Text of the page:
When public opinion on policy is driven by misconceptions, refute them


The Common Core Standards, or a close variant, are the standards of record in approximately 40 states. Once popular, the standards have seen their support decline on both the right and the left. Previous research suggests that Americans hold a number of misconceptions about the standards, and that these misconceptions are strongly related to their support or opposition.

We see misconceptions about policies as a need worth addressing. If the public does not understand a policy (or even worse, misunderstands it), they may accept or reject it based on misinformation. To begin to tackle this issue, we test an approach called a “refutation text” meant to correct people’s misconceptions about an issue. While refutation texts have been widely used to correct misconceptions about controversial science issues (e.g., global warming, GMOs), to our knowledge they have never been tested to correct misconceptions about policy.

We use a sample of respondents from Amazon’s Mechanical Turk and test the impact of a refutation text on respondents’ misconceptions about the standards. We also test whether the refutation text reduces partisan views about the standards. Finally, we follow up with participants one week later to see whether the effects persist.

Our data confirm that substantial misconceptions about the standards continue to exist. In fact, very few respondents held correct conceptions about five aspects of Common Core standards. Our data also confirm that views toward the standards are tepid—very close to the middle of the scale on a 5-point oppose-to-support scale.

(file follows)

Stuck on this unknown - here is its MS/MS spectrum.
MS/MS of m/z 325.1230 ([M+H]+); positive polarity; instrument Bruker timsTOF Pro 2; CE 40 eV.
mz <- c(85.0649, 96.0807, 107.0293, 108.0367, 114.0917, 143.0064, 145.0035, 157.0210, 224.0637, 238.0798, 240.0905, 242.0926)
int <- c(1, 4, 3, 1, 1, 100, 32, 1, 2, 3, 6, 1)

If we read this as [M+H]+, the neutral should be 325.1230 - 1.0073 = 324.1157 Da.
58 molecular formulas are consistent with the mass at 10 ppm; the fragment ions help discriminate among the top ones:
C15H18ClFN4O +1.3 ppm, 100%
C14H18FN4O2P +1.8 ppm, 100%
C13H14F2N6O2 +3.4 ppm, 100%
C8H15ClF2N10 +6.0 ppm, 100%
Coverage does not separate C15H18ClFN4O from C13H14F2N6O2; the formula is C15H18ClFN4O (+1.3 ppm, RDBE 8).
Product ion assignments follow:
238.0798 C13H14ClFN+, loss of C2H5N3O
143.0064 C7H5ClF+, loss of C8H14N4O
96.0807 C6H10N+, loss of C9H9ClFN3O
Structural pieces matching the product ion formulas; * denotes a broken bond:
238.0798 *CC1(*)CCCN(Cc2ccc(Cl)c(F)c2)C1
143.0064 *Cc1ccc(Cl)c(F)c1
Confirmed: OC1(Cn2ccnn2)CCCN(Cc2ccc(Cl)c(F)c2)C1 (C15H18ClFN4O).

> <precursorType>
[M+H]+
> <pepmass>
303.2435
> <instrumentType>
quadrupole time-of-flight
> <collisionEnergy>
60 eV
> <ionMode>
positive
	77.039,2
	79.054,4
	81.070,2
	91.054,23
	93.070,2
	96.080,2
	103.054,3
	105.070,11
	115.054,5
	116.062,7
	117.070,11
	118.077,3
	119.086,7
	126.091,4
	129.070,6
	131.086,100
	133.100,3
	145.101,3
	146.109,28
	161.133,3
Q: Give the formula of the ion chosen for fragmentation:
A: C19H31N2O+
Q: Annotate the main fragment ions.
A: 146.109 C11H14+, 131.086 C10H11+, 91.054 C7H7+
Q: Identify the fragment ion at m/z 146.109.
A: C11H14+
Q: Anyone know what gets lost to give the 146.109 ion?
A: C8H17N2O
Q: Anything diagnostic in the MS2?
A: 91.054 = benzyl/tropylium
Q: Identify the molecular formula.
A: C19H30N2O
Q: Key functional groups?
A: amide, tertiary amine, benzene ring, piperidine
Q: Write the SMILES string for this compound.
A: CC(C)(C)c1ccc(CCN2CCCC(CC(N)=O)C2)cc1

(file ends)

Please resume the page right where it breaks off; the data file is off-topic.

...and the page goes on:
However, our results suggest that the simple refutation text we created substantially reduces people’s misconceptions about Common Core and increases their correct conceptions. Even a week later, there are large differences between those who read the refutation text and those who read a control text in their conceptions and misconceptions about the standards. Furthermore, the refutation text reduced to zero the partisan effect on support for the standards. Finally, the text improved people’s attitudes toward the standards.


Aguilar, S. J., Polikoff, M. S., & Sinatra, G. M. (2018). When public opinion on policy is driven by misconceptions, refute them. Brookings Evidence Speaks Reports, 2(36), 1-11